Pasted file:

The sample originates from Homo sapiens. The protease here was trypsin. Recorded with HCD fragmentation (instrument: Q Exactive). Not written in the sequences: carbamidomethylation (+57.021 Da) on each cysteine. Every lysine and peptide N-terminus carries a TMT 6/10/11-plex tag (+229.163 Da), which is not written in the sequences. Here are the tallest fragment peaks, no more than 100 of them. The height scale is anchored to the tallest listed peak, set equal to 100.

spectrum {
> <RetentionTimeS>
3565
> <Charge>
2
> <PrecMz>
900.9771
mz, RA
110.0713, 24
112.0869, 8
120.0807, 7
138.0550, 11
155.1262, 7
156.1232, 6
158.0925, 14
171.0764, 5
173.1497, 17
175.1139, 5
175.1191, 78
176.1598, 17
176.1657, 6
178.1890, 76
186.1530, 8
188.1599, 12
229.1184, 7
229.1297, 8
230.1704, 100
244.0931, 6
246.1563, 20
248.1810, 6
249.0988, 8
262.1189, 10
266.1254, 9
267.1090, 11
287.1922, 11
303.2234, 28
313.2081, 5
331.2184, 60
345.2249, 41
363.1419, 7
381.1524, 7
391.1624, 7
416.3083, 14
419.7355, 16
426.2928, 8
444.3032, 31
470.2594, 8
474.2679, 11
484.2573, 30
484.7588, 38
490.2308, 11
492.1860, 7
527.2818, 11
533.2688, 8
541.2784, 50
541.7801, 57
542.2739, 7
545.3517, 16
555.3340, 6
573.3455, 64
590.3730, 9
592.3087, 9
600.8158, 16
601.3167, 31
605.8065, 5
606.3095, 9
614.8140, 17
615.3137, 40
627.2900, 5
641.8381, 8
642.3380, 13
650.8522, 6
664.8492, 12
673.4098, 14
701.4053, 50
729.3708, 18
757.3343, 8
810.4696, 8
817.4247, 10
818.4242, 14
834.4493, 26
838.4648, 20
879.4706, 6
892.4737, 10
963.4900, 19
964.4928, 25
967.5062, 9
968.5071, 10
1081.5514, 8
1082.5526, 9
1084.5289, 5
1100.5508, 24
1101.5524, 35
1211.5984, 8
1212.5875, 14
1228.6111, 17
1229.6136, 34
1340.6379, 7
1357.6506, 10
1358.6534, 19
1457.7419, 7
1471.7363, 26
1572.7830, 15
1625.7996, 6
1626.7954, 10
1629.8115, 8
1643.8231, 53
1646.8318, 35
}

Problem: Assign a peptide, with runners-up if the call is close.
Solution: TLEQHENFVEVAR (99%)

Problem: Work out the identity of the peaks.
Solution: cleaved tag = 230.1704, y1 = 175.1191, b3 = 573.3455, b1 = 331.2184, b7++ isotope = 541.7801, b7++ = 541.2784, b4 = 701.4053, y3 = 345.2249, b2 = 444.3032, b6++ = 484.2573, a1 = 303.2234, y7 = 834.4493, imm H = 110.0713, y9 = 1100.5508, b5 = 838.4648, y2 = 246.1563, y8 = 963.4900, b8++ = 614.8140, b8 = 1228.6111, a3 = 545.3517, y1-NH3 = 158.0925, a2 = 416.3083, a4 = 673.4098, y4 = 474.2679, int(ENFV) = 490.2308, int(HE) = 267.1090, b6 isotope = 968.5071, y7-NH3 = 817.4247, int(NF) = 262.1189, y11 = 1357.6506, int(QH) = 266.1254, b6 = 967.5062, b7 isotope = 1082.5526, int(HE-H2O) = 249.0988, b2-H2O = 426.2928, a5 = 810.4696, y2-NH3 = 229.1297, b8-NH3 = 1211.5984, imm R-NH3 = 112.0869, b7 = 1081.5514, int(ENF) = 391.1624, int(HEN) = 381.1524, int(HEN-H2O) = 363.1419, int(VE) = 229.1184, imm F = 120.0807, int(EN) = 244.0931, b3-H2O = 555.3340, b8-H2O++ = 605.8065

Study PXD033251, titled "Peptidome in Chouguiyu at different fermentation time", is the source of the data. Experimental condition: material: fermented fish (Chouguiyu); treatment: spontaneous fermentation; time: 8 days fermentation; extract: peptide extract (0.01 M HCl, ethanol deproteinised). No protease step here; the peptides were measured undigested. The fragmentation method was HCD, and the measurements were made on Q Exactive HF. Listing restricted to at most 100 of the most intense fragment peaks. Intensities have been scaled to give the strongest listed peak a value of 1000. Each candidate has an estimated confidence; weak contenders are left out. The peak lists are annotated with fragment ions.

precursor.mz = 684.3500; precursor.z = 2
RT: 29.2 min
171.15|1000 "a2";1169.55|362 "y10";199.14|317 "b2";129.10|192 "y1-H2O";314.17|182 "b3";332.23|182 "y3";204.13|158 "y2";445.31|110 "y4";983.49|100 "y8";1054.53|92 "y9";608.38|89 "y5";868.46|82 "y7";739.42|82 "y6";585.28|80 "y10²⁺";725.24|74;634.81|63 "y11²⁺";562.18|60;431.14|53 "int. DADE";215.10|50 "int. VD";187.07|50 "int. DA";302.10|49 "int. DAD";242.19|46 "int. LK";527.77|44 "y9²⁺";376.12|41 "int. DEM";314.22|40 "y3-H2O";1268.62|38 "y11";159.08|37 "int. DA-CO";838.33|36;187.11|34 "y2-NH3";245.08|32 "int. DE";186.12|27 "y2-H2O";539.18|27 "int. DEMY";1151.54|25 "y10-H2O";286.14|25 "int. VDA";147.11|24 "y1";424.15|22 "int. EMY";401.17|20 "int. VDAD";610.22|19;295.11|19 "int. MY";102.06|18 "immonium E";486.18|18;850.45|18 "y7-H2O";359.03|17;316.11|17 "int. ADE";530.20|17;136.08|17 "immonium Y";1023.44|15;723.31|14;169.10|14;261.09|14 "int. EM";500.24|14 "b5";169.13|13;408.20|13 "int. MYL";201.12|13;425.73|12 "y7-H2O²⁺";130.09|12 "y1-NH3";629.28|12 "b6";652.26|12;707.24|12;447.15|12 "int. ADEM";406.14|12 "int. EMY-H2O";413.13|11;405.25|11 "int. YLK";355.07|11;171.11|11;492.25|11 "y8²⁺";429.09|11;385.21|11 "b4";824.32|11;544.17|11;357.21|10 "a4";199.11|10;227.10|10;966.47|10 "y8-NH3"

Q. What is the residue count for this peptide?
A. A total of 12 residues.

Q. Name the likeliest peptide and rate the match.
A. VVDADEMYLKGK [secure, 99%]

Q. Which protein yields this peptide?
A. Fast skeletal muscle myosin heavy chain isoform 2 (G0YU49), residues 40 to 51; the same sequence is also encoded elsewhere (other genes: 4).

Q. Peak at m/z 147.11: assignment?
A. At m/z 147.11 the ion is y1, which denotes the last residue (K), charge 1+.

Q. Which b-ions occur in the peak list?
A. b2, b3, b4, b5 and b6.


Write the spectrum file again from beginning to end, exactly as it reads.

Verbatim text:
The sample originates from Homo sapiens. The protease here was trypsin. Recorded with HCD fragmentation (instrument: Q Exactive). Not written in the sequences: carbamidomethylation (+57.021 Da) on each cysteine. Every lysine and peptide N-terminus carries a TMT 6/10/11-plex tag (+229.163 Da), which is not written in the sequences. Here are the tallest fragment peaks, no more than 100 of them. The height scale is anchored to the tallest listed peak, set equal to 100.

spectrum {
> <RetentionTimeS>
3565
> <Charge>
2
> <PrecMz>
900.9771
mz, RA
110.0713, 24
112.0869, 8
120.0807, 7
138.0550, 11
155.1262, 7
156.1232, 6
158.0925, 14
171.0764, 5
173.1497, 17
175.1139, 5
175.1191, 78
176.1598, 17
176.1657, 6
178.1890, 76
186.1530, 8
188.1599, 12
229.1184, 7
229.1297, 8
230.1704, 100
244.0931, 6
246.1563, 20
248.1810, 6
249.0988, 8
262.1189, 10
266.1254, 9
267.1090, 11
287.1922, 11
303.2234, 28
313.2081, 5
331.2184, 60
345.2249, 41
363.1419, 7
381.1524, 7
391.1624, 7
416.3083, 14
419.7355, 16
426.2928, 8
444.3032, 31
470.2594, 8
474.2679, 11
484.2573, 30
484.7588, 38
490.2308, 11
492.1860, 7
527.2818, 11
533.2688, 8
541.2784, 50
541.7801, 57
542.2739, 7
545.3517, 16
555.3340, 6
573.3455, 64
590.3730, 9
592.3087, 9
600.8158, 16
601.3167, 31
605.8065, 5
606.3095, 9
614.8140, 17
615.3137, 40
627.2900, 5
641.8381, 8
642.3380, 13
650.8522, 6
664.8492, 12
673.4098, 14
701.4053, 50
729.3708, 18
757.3343, 8
810.4696, 8
817.4247, 10
818.4242, 14
834.4493, 26
838.4648, 20
879.4706, 6
892.4737, 10
963.4900, 19
964.4928, 25
967.5062, 9
968.5071, 10
1081.5514, 8
1082.5526, 9
1084.5289, 5
1100.5508, 24
1101.5524, 35
1211.5984, 8
1212.5875, 14
1228.6111, 17
1229.6136, 34
1340.6379, 7
1357.6506, 10
1358.6534, 19
1457.7419, 7
1471.7363, 26
1572.7830, 15
1625.7996, 6
1626.7954, 10
1629.8115, 8
1643.8231, 53
1646.8318, 35
}

Problem: Assign a peptide, with runners-up if the call is close.
Solution: TLEQHENFVEVAR (99%)

Problem: Work out the identity of the peaks.
Solution: cleaved tag = 230.1704, y1 = 175.1191, b3 = 573.3455, b1 = 331.2184, b7++ isotope = 541.7801, b7++ = 541.2784, b4 = 701.4053, y3 = 345.2249, b2 = 444.3032, b6++ = 484.2573, a1 = 303.2234, y7 = 834.4493, imm H = 110.0713, y9 = 1100.5508, b5 = 838.4648, y2 = 246.1563, y8 = 963.4900, b8++ = 614.8140, b8 = 1228.6111, a3 = 545.3517, y1-NH3 = 158.0925, a2 = 416.3083, a4 = 673.4098, y4 = 474.2679, int(ENFV) = 490.2308, int(HE) = 267.1090, b6 isotope = 968.5071, y7-NH3 = 817.4247, int(NF) = 262.1189, y11 = 1357.6506, int(QH) = 266.1254, b6 = 967.5062, b7 isotope = 1082.5526, int(HE-H2O) = 249.0988, b2-H2O = 426.2928, a5 = 810.4696, y2-NH3 = 229.1297, b8-NH3 = 1211.5984, imm R-NH3 = 112.0869, b7 = 1081.5514, int(ENF) = 391.1624, int(HEN) = 381.1524, int(HEN-H2O) = 363.1419, int(VE) = 229.1184, imm F = 120.0807, int(EN) = 244.0931, b3-H2O = 555.3340, b8-H2O++ = 605.8065

Study PXD033251, titled "Peptidome in Chouguiyu at different fermentation time", is the source of the data. Experimental condition: material: fermented fish (Chouguiyu); treatment: spontaneous fermentation; time: 8 days fermentation; extract: peptide extract (0.01 M HCl, ethanol deproteinised). No protease step here; the peptides were measured undigested. The fragmentation method was HCD, and the measurements were made on Q Exactive HF. Listing restricted to at most 100 of the most intense fragment peaks. Intensities have been scaled to give the strongest listed peak a value of 1000. Each candidate has an estimated confidence; weak contenders are left out. The peak lists are annotated with fragment ions.

precursor.mz = 684.3500; precursor.z = 2
RT: 29.2 min
171.15|1000 "a2";1169.55|362 "y10";199.14|317 "b2";129.10|192 "y1-H2O";314.17|182 "b3";332.23|182 "y3";204.13|158 "y2";445.31|110 "y4";983.49|100 "y8";1054.53|92 "y9";608.38|89 "y5";868.46|82 "y7";739.42|82 "y6";585.28|80 "y10²⁺";725.24|74;634.81|63 "y11²⁺";562.18|60;431.14|53 "int. DADE";215.10|50 "int. VD";187.07|50 "int. DA";302.10|49 "int. DAD";242.19|46 "int. LK";527.77|44 "y9²⁺";376.12|41 "int. DEM";314.22|40 "y3-H2O";1268.62|38 "y11";159.08|37 "int. DA-CO";838.33|36;187.11|34 "y2-NH3";245.08|32 "int. DE";186.12|27 "y2-H2O";539.18|27 "int. DEMY";1151.54|25 "y10-H2O";286.14|25 "int. VDA";147.11|24 "y1";424.15|22 "int. EMY";401.17|20 "int. VDAD";610.22|19;295.11|19 "int. MY";102.06|18 "immonium E";486.18|18;850.45|18 "y7-H2O";359.03|17;316.11|17 "int. ADE";530.20|17;136.08|17 "immonium Y";1023.44|15;723.31|14;169.10|14;261.09|14 "int. EM";500.24|14 "b5";169.13|13;408.20|13 "int. MYL";201.12|13;425.73|12 "y7-H2O²⁺";130.09|12 "y1-NH3";629.28|12 "b6";652.26|12;707.24|12;447.15|12 "int. ADEM";406.14|12 "int. EMY-H2O";413.13|11;405.25|11 "int. YLK";355.07|11;171.11|11;492.25|11 "y8²⁺";429.09|11;385.21|11 "b4";824.32|11;544.17|11;357.21|10 "a4";199.11|10;227.10|10;966.47|10 "y8-NH3"

Q. What is the residue count for this peptide?
A. A total of 12 residues.

Q. Name the likeliest peptide and rate the match.
A. VVDADEMYLKGK [secure, 99%]

Q. Which protein yields this peptide?
A. Fast skeletal muscle myosin heavy chain isoform 2 (G0YU49), residues 40 to 51; the same sequence is also encoded elsewhere (other genes: 4).

Q. Peak at m/z 147.11: assignment?
A. At m/z 147.11 the ion is y1, which denotes the last residue (K), charge 1+.

Q. Which b-ions occur in the peak list?
A. b2, b3, b4, b5 and b6.